In the Studio Jewellery School are delighted to announce that we have, at long last, moved our school to Alicante in Spain. Our first set of Spain-based courses are now viewable on our Calendar page and available to book.
All our lecturers have agreed to fly out to Spain to continue teaching their wonderful skills to old and new students, in fact they are looking forward to it.
The courses will be slightly shorter days therefore enabling the possibility of family and friends to also enjoy some of your company should they want to join you. We have already been contacted by a company who are organising trips to bodegas and sightseeing should any students and friends want to join in with other things. Our intention is that all should leave with our usual high standard of skills learnt but also have a wonderful experience.
We have already made contacts in the area with people who will let rooms from 15 euros per night per person and will drive them to and from the school for the courses. We will be looking at more options for students as soon as we can. The closest beach of Guardamar is 15 minutes drive from us and Torrevieja 20 minutes, so if it’s a beach you are looking for it’s not far. Alicante airport is about 20 minutes away, we are located down a quiet country lane but close to villages and towns, nothing too far away.
Thank you all for your kind wishes on our facebook page, we really do appreciate them.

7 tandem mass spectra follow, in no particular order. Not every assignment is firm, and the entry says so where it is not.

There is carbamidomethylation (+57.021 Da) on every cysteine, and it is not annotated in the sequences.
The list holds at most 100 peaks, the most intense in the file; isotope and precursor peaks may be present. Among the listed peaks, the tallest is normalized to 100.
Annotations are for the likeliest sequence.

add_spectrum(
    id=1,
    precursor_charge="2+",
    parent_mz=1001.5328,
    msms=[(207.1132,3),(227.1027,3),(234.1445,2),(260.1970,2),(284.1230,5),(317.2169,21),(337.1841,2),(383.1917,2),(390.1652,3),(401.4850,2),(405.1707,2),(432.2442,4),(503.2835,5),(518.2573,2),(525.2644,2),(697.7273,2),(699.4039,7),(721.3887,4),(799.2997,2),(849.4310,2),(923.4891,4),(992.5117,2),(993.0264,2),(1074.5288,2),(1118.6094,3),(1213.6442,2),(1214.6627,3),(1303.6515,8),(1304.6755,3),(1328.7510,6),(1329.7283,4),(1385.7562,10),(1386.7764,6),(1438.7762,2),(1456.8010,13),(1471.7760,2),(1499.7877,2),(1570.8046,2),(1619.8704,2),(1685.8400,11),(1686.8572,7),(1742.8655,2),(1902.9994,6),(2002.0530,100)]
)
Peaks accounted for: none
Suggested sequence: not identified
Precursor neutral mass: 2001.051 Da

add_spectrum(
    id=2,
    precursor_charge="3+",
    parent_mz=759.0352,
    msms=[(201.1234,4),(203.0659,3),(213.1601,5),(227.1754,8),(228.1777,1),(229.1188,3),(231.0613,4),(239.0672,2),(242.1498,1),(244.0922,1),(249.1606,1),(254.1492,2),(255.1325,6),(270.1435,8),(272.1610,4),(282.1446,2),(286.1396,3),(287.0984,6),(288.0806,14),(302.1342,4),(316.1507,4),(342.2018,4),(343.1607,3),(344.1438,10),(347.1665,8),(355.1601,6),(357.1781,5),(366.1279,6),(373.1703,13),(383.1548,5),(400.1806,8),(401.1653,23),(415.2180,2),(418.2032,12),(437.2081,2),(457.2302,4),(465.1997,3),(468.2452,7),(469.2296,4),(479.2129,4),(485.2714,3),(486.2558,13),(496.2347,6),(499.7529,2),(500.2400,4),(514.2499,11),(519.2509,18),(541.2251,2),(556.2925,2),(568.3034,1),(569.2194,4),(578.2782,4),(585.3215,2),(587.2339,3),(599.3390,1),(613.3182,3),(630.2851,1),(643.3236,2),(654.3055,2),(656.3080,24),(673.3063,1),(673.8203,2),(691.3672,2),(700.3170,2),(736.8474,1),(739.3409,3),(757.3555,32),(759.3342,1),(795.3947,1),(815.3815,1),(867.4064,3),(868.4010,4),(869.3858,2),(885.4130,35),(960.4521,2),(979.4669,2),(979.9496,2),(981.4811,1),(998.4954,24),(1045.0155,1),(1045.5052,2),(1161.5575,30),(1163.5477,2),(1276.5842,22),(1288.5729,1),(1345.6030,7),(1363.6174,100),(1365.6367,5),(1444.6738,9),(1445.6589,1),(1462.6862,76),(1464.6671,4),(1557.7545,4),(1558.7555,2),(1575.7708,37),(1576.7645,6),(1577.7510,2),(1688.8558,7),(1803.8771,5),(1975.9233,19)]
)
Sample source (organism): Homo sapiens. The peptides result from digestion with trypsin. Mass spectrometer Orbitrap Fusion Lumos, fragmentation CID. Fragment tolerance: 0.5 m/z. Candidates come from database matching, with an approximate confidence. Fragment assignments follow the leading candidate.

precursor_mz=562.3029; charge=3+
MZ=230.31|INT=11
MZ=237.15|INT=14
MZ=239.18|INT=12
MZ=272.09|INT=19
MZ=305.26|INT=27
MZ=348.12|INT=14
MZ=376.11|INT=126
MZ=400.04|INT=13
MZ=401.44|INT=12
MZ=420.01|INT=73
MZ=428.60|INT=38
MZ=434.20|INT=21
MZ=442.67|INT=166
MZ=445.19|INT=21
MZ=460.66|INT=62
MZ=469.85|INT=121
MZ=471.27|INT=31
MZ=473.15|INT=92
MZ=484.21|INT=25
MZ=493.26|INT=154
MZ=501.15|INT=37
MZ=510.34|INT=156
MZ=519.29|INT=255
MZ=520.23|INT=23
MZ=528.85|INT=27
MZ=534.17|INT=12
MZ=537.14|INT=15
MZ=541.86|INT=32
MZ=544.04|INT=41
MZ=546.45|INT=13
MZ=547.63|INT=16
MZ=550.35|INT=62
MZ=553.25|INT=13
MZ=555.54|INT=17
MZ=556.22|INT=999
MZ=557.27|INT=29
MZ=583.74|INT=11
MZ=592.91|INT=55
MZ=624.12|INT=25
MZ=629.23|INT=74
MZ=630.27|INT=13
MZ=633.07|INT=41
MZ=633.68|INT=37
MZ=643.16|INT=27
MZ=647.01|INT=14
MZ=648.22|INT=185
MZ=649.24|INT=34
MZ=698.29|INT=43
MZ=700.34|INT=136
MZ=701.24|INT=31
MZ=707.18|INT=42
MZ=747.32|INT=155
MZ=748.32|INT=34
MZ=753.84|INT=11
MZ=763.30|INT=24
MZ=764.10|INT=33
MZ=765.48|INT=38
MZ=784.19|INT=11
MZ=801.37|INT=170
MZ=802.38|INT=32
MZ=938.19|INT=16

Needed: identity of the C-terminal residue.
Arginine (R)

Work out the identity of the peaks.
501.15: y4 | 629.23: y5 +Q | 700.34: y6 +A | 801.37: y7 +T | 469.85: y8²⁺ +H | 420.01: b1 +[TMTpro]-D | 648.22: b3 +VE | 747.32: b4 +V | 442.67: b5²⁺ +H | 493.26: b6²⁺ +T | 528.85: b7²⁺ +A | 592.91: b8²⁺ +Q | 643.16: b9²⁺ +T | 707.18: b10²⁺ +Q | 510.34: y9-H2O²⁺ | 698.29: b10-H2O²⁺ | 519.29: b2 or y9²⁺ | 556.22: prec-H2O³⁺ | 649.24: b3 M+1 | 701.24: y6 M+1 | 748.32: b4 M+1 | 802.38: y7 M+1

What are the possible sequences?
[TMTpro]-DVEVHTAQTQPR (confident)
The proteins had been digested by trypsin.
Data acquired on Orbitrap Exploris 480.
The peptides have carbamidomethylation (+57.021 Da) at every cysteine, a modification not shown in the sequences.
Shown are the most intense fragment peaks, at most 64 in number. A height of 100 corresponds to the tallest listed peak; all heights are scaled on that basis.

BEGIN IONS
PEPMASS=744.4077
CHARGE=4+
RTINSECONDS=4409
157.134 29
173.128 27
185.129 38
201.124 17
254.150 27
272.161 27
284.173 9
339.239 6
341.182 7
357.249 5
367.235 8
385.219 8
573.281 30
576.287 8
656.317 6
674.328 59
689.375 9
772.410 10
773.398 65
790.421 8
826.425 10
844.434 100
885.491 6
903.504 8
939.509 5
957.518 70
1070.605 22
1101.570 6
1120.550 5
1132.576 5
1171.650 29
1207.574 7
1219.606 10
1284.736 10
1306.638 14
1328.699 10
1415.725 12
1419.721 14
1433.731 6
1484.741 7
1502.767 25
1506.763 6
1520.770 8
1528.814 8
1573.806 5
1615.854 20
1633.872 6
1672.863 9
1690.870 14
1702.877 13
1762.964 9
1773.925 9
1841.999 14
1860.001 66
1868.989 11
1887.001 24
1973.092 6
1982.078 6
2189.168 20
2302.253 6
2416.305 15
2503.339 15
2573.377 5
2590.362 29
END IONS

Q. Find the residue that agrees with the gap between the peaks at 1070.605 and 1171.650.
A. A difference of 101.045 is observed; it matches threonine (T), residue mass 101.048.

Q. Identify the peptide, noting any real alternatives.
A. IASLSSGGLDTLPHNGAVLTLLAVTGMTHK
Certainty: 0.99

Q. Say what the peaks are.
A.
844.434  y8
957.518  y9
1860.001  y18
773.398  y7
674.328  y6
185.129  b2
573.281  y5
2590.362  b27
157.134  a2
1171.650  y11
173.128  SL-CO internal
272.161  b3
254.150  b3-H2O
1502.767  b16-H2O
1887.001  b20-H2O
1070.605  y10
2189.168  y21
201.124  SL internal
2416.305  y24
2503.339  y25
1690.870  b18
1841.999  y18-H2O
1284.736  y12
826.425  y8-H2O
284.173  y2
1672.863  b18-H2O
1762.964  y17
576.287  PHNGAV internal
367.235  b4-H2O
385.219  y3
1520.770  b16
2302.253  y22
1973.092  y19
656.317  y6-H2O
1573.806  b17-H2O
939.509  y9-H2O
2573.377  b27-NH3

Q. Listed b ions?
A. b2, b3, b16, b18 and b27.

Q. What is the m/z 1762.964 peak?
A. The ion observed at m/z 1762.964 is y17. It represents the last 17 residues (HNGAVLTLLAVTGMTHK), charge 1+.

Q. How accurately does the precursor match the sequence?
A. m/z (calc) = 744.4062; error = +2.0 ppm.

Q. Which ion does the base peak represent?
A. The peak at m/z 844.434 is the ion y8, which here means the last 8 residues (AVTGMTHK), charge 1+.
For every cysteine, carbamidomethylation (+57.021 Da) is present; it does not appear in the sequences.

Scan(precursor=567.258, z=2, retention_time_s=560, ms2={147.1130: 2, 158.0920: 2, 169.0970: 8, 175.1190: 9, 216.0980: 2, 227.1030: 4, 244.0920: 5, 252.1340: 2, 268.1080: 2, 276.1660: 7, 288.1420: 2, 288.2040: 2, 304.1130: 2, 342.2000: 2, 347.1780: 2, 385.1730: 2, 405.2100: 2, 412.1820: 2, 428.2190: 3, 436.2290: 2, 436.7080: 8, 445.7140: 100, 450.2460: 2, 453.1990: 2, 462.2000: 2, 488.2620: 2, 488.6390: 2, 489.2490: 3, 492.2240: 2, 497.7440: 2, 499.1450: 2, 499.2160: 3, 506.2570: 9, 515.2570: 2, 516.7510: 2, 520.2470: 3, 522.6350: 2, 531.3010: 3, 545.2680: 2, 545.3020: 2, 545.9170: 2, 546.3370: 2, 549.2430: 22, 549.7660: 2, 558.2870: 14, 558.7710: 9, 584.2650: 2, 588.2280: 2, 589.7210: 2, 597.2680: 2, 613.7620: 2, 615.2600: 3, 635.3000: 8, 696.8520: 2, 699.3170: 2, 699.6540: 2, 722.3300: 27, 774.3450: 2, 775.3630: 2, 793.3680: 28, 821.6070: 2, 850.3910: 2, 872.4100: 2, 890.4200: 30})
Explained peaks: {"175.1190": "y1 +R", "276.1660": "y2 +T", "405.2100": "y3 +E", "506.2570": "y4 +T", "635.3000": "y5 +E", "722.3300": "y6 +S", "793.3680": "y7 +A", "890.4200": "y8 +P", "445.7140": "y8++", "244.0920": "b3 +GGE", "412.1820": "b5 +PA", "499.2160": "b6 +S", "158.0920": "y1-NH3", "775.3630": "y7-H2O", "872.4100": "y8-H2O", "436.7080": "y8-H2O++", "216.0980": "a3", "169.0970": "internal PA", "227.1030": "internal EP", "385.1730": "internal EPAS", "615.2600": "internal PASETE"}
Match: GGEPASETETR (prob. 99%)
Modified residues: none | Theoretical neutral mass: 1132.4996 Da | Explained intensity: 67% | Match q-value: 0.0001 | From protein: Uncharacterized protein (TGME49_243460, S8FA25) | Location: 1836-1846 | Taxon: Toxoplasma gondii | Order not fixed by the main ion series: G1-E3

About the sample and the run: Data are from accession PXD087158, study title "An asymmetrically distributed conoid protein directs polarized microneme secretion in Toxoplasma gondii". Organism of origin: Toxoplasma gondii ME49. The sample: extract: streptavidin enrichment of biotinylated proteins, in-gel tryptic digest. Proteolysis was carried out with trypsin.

Very best wishes to you all and look forward to you joining us in the lovely warm sunshine.
The course is a delight as Duncan is very passionate about passing on his skills to students. It is not for the faint hearted, however, as it is hard work. It will teach students how to use a hammer correctly to change the shape of the metal into something of beauty. The feeling of control of the metal is taught and many forgotten skills passed on by Duncan. It will benefit students to have used a torch prior to this course.
Duncan Edwards is a traditional spoon maker and expert cutler working in the industry, in Sheffield, for many years.
He now creates 'one off' contemporary pieces of flatware and cutlery for private collections and exhibitions.
The course is limited to six places to ensure that there is a good student to teacher ratio, however this does mean that places are limited and as such students are advised to book early to ensure a place on the course.
Day 1. Learn to forge a bar of copper using different hammers into a prototype spoon shape.
You then forge the bowl of the spoon using a traditional antique spoon block that was made and used in the cutlery industry.
Duncan then helps you to develop your finished spoon design in Britannia Silver for day two.
Day 2. The second day commences with forging your bar of Britannia Silver into your chosen design shape using all the techniques learnt on day one.
You then learn to finish your spoon using filing and polishing techniques.
How to manipulate metal in an immediate and visceral fashion
How to effectively use different shaped hammers to form silver and copper
Silver and copper forging techniques
Annealing metal to alter its characteristics
A prototype copper spoon
A Britannia Silver spoon, forged to your own design
The silver spoon is made in Britannia silver, which is charged at the time of the course with current metal price.